Winter Blogfest: Eileen Charbonneau

This post is part of Long and Short Reviews’ Winter Blogfest. Leave a comment for a chance to win a signed copy of my American Civil War Brides series (Seven Aprils and Mercies of the Fallen), a variety of teas and a vintage tea cup and saucer from my collection. (shipped to the US only).

Story and Song of the Season

In December, many cultures celebrate the return of the light in the midst of darkness.  Part of this celebration comes in storytelling and song, For many Native American and First People’s cultures winter was the time for story, and we all know a good story, don’t we?  When the missionaries came to the Huron/Wendat people, they brought the Christmas story, translated into the language and cultural traditions of the people.  And so, to this day, we have the haunting and lovely Huron Carol.

‘Twas in the moon of wintertime

When all the birds had fled

That mighty Gitchi Manitou

Sent angel choirs instead

Before their light the stars grew dim

And wandering hunters heard the hymn…

Jesus your King is born, Jesus is born

Jesus ahathonhia!

Within a lodge of broken bark

The tender Babe was found

A ragged robe of rabbit skin

Enwrapp’d His beauty round

And as the hunter braves drew nigh

The angel song rang loud and high…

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Is not so round and fair

As was the ring of glory

On the helpless infant there

The chiefs from far before him knelt

With gifts of fur and beaver pelt…

O children of the forest free,

Sons, daughters of Manitou,

The Holy Child of earth and heaven

Is born today for you.

Come kneel before the radiant Boy

Who brings you beauty, peace and joy…

Maryland plantation heiress Ursula Kingsley is content with her secluded life in a convent. Until the bloodiest day of the Civil War brings a downed soldier into her care.

Blinded Rowan Buckley only knows he’s in deep love with the woman who pulled him off the battlefield. His superiors claim she’s a spy. He knows she’s full of secrets, but he’s out to prove that treason is not one of them.

The two negotiate the crucial times of the Battle of Antietam, Gettysburg, and the New York City Draft Riots. Treachery from North and South meet them at every crossroad. Will their love survive?

Eileen Charbonneau’s unique viewpoint reflects heritage that includes immigrant Irish, French Canadian, Eastern European ancestors and Huron and Shoshone relatives. She enjoys exploring the perspectives of people often left out of history: its women, its immigrants, its marginalized poor. Eileen has published historical fiction for adult as well for young readers.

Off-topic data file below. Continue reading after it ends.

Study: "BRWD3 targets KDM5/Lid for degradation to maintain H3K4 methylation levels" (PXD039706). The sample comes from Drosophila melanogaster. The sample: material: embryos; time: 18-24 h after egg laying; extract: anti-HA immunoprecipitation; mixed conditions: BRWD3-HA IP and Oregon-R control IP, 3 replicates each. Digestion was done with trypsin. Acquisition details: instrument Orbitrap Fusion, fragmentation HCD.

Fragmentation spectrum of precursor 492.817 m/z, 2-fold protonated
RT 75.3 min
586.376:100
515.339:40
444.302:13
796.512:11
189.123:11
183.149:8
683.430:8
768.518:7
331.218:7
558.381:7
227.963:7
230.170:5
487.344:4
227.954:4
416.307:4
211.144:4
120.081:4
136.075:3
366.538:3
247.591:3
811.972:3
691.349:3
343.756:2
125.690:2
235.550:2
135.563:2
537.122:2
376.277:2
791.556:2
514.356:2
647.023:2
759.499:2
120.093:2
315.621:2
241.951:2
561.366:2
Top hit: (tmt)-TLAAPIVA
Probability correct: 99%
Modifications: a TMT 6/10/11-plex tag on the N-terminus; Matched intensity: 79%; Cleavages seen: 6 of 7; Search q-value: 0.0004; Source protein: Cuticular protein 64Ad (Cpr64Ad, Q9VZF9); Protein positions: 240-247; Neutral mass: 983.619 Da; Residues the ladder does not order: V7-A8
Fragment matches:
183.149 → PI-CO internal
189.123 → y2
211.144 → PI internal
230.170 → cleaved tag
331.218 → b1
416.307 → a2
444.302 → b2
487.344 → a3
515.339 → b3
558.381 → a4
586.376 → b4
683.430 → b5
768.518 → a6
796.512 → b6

American Civil War Brides series follows the lives of couples brought together by the most soul-searing conflict the United States has endured. The first of the series is Seven Aprils, the second Mercies of the Fallen.

Eileen lives in the brave little state of Vermont and before the pandemic hit she ran a small historic house B and B with her husband Ed. She adores him, her kids and sweet grandchild Desmond. Eileen is addicted to American roots music and dance, and maple creemies.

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Buy the book at Amazon.


  1. Magali Paschke says

    Mercies of the Fallen, what a wonderful way to start 2021! Thank you for sharing your beautiful stories!

  2. Thank you for your generosity to read your wonderful book Mercies of the Fallen. I love tea and those beautiful teacups. Would be proud to be drinking out of one of those teacups and reading your fabulous book

  3. What a beautiful post! I love the Huron carol!

  4. Amy Martin says

    Love your books. Please keep them coming. New Year wishes!

  5. Jean greenwood says

    Love the different perspective you bring to well-traveled histories! Beautiful hymn

  6. joan ramirez says

    Love history in all its shapes, sizes, and themes.

  7. was interesting

  8. Nancy McGowan Skelly says

    Love your writing!

  9. Happy New Year! I’d love to invite you to come host a week on American Historical Novels on facebook! Please email me at

  10. Roseanne Bracco says

    I always buy your books as soon as they come out. I love historical fiction. Keep them coming!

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